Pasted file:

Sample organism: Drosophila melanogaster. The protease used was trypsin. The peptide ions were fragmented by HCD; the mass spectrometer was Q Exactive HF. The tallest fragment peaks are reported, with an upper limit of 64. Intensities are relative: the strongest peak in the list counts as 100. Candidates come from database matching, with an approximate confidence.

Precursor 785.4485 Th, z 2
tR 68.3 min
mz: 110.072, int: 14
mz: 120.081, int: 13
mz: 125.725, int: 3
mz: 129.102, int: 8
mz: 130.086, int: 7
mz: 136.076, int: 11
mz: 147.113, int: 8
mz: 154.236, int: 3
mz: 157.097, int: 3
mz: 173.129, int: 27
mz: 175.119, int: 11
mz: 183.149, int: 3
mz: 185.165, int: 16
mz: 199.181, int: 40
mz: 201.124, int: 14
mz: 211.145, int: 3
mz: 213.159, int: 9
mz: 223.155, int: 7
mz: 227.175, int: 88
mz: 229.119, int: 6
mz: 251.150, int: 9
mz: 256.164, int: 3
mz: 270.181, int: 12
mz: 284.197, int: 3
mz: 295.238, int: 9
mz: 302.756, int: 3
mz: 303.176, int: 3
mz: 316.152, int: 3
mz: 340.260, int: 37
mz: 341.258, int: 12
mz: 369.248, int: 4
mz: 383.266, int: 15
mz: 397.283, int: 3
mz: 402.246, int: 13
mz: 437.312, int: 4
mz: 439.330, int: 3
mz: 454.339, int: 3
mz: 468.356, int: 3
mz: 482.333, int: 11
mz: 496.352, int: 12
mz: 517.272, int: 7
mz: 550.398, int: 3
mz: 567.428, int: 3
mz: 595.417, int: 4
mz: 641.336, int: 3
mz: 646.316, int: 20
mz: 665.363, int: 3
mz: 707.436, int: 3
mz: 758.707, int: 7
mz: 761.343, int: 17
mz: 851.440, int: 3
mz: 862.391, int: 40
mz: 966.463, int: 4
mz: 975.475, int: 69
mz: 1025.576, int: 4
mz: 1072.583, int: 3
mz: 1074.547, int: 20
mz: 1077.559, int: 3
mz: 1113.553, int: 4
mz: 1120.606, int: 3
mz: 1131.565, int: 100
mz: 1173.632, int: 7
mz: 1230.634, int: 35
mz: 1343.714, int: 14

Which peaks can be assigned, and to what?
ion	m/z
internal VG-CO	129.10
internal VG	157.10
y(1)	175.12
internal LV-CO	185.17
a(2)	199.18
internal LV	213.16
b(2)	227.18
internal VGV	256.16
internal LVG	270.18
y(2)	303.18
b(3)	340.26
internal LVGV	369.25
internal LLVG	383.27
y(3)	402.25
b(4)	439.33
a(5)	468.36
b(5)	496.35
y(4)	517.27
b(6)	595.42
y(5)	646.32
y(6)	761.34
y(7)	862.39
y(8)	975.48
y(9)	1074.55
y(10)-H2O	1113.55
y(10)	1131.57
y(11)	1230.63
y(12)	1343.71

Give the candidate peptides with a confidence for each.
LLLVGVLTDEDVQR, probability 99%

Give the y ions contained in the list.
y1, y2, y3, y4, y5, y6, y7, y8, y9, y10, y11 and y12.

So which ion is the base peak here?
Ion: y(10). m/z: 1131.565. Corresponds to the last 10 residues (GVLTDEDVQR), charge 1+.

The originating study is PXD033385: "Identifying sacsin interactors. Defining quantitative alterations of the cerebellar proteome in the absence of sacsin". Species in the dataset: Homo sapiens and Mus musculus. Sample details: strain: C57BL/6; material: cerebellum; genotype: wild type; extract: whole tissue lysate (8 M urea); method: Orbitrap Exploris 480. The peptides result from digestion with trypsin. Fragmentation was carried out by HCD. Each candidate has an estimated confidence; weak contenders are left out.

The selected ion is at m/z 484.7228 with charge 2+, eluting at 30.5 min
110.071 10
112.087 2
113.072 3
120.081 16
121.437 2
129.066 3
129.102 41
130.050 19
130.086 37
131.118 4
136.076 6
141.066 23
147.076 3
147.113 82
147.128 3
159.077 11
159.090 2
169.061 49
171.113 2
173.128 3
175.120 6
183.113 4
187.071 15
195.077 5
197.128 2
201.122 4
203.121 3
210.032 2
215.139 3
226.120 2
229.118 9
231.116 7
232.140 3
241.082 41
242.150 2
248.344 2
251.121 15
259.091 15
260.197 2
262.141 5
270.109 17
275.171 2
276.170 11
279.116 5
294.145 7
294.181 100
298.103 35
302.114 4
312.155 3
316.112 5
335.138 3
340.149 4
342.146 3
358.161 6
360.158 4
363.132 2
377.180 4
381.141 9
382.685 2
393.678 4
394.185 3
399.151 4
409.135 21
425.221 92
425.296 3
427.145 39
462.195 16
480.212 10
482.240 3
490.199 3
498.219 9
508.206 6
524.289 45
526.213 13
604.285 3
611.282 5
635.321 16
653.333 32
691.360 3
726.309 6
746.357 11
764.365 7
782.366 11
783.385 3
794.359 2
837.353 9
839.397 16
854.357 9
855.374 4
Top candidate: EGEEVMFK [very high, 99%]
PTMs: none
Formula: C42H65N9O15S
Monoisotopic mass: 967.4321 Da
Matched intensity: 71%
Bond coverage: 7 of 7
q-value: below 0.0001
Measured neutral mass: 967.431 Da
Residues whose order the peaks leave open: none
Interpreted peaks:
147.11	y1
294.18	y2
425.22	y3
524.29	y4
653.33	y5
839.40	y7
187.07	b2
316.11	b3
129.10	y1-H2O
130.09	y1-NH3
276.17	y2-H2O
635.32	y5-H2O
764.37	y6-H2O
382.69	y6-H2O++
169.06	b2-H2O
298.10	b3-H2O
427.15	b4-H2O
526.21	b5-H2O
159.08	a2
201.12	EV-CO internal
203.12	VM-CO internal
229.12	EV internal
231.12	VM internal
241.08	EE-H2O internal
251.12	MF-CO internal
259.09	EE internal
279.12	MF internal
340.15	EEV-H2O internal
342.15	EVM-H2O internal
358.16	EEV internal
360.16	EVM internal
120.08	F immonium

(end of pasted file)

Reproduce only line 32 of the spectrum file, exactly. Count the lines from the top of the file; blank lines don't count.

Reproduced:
mz: 340.260, int: 37